At the 2017 Australian Automotive Dealer Association convention in Sydney today, the Australian Competition and Consumer Commission (ACCC) Chairman Rod Sims put out a warning to car manufacturers.
Information provided to the ACCC and released in last month’s draft report New car retailing industry market study shows that there is a problem with the manufacturer-dealer relationship which passes on significant costs to dealers and ultimately affects consumers.
“The ACCC believes that some car manufacturers have policies and procedures about how dealers respond to consumer guarantee or warranty claims which may limit a dealer’s ability to provide a car refund, replacement or repair to a consumer,” said Mr Sims.
“While consumers will generally make first contact with a dealer when seeking a car refund, replacement or repair, dealers are entitled to seek reimbursement for those remedies from the manufacturer where the manufacturer is responsible for the failure.”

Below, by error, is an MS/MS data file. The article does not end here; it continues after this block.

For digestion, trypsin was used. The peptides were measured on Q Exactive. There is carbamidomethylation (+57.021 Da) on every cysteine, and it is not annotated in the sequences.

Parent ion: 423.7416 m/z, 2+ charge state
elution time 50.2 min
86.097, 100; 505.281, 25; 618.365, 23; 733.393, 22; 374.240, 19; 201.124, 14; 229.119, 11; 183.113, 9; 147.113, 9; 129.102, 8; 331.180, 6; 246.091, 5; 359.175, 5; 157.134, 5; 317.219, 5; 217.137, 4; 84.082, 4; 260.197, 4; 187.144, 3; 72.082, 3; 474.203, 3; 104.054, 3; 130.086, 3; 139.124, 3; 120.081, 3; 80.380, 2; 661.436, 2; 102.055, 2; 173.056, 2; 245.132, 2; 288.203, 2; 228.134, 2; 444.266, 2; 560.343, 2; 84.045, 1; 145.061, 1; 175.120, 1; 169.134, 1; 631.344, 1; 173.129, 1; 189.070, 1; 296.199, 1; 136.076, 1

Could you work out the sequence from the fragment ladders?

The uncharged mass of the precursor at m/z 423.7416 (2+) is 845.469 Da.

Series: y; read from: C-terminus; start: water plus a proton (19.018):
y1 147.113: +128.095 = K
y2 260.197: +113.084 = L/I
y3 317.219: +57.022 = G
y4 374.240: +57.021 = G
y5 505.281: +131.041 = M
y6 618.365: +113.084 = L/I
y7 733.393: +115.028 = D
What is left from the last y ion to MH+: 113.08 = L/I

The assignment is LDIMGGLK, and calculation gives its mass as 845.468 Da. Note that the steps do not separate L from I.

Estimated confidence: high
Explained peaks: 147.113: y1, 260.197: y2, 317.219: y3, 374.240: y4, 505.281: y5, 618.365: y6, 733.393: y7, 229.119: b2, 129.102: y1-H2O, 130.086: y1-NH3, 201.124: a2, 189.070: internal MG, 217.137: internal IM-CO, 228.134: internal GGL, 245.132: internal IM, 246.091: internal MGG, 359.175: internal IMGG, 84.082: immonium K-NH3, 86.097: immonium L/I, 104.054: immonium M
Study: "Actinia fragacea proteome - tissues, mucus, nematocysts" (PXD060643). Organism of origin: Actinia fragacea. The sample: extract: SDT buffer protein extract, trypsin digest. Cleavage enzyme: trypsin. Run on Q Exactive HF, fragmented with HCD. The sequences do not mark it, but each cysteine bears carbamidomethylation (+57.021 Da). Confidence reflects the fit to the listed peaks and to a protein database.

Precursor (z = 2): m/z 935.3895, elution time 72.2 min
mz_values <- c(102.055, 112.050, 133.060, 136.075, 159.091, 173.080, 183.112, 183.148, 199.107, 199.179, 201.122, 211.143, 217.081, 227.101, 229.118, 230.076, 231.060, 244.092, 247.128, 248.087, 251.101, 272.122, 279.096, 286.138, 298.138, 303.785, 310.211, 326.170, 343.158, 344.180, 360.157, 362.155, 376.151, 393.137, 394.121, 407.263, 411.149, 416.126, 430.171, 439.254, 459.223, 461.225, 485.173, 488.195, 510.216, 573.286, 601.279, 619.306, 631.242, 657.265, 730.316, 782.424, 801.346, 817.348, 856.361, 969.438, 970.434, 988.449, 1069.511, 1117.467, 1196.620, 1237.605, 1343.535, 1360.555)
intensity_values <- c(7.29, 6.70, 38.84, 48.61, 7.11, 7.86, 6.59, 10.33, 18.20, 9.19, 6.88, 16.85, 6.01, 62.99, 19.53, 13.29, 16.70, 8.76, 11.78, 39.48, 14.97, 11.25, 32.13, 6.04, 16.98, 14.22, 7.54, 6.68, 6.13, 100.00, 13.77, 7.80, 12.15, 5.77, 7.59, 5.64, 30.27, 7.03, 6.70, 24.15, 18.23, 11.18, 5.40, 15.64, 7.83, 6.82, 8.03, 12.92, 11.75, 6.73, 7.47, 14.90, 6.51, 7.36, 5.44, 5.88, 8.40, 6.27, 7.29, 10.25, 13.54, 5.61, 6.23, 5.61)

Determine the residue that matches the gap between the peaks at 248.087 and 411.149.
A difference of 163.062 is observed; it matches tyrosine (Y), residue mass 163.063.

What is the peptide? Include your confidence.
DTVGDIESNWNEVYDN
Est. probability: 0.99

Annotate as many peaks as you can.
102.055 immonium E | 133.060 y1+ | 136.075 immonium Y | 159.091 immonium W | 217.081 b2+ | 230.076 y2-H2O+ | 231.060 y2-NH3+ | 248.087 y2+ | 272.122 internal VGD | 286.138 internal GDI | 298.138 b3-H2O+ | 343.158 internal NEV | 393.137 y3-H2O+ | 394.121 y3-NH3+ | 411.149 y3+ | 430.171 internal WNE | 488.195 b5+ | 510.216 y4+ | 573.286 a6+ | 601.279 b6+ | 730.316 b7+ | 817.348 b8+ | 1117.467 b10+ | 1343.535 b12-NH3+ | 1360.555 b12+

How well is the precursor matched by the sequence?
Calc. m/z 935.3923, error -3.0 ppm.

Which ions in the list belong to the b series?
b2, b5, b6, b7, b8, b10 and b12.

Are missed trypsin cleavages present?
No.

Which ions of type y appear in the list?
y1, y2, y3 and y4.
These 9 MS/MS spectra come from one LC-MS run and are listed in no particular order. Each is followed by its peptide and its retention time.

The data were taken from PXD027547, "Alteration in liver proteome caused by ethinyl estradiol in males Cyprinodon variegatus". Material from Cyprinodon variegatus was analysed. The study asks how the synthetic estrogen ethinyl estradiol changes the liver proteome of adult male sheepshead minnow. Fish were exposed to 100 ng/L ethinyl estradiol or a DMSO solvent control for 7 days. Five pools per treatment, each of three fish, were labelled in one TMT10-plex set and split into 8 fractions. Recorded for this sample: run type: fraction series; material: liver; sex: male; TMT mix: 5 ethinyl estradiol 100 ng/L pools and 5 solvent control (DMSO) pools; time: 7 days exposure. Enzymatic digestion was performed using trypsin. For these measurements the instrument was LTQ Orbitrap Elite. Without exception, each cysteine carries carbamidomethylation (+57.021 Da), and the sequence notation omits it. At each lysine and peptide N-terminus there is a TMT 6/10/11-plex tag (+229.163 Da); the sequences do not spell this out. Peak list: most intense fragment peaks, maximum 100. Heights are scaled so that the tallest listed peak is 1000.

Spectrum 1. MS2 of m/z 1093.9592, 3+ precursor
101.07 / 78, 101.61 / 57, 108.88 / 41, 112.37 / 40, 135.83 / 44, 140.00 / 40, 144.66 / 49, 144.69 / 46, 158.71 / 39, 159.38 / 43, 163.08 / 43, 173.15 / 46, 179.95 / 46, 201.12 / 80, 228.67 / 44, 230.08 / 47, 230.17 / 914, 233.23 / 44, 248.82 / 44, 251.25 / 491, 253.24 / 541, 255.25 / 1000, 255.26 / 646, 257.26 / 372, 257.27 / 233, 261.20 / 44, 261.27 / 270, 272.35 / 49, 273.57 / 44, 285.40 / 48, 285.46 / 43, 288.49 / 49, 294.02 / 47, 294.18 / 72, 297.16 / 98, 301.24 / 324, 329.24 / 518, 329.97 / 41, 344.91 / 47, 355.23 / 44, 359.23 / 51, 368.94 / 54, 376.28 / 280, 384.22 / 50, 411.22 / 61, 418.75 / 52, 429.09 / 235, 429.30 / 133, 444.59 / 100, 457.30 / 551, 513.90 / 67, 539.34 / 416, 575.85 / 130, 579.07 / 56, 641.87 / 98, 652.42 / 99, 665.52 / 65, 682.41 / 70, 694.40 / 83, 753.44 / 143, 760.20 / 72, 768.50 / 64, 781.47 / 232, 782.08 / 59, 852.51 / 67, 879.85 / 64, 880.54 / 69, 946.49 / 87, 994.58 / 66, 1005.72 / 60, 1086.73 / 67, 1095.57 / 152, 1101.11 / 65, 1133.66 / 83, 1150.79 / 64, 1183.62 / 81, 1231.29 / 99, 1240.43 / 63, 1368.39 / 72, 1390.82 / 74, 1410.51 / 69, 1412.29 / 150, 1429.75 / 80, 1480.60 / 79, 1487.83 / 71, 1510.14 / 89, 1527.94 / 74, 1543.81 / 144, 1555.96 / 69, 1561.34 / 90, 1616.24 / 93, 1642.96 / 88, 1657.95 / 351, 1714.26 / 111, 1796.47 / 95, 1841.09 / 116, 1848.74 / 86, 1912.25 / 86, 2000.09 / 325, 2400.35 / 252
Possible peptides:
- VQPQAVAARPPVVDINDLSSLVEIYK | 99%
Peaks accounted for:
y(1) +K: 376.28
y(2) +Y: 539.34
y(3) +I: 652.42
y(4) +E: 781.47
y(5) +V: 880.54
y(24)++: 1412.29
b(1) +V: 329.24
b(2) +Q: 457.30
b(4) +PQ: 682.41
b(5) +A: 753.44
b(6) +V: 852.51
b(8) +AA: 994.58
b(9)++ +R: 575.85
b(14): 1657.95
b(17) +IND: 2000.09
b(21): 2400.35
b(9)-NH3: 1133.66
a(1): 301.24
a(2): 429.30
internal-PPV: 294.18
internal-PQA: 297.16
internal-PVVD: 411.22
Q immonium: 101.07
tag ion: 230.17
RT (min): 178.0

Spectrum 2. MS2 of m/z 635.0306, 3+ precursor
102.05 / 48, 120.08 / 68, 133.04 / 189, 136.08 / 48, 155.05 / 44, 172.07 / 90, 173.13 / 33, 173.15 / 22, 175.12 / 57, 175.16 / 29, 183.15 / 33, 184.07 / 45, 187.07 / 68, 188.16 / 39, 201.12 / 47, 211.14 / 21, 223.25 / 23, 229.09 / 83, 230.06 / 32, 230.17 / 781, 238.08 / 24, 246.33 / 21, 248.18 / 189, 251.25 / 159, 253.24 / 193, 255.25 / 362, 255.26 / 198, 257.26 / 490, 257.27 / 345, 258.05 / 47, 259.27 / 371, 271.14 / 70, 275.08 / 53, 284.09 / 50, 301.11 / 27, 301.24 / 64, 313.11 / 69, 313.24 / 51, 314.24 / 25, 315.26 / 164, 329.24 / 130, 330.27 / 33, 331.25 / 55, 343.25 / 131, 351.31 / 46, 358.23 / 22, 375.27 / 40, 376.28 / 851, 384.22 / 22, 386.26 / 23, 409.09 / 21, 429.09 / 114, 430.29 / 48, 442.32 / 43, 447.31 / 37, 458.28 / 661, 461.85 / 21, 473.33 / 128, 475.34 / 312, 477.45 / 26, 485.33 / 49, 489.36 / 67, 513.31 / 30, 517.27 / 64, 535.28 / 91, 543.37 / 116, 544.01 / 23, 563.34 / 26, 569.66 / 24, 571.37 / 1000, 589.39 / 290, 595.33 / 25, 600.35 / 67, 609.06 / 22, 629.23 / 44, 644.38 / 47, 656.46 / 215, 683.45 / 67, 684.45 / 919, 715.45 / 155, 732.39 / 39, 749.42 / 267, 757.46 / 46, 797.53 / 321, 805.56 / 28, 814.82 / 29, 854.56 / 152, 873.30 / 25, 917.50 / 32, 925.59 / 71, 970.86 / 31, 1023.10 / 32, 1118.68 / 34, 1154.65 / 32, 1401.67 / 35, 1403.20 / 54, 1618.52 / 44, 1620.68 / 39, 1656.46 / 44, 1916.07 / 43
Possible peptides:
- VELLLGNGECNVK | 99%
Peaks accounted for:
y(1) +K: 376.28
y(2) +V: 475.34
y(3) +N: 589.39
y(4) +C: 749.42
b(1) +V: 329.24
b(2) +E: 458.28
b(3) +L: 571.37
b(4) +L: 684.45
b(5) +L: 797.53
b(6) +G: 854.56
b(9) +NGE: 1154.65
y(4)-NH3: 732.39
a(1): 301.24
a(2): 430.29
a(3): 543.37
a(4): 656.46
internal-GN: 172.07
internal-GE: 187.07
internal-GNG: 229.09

According to the ACCC, some manufacturers are setting “stringent requirements” to see if a remedy is necessary before even approving a reimbursement to the dealer.
“Many dealers believe that if they do not comply with these requirements, their franchise or dealer agreement will be put at risk,” Sims told the conference.
“Consequently, dealers may be reluctant to offer remedies without certainty of being reimbursed, which may reduce consumers’ access to appropriate or timely remedies.”
If car dealers are concerned that dealer agreement provisions, procedures or policies may have breached the Franchising Code of Conduct or the Competition and Consumer Act, they can report this to the ACCC.
Other issues under examination by the ACCC in the new car retailing industry include:
- Access to repair and service information and data and post-sale service arrangements.
- Consumer guarantees and warranties.
- Fuel consumption, emissions and car performance.
— 7 News Sydney (@7NewsSydney) August 10, 2017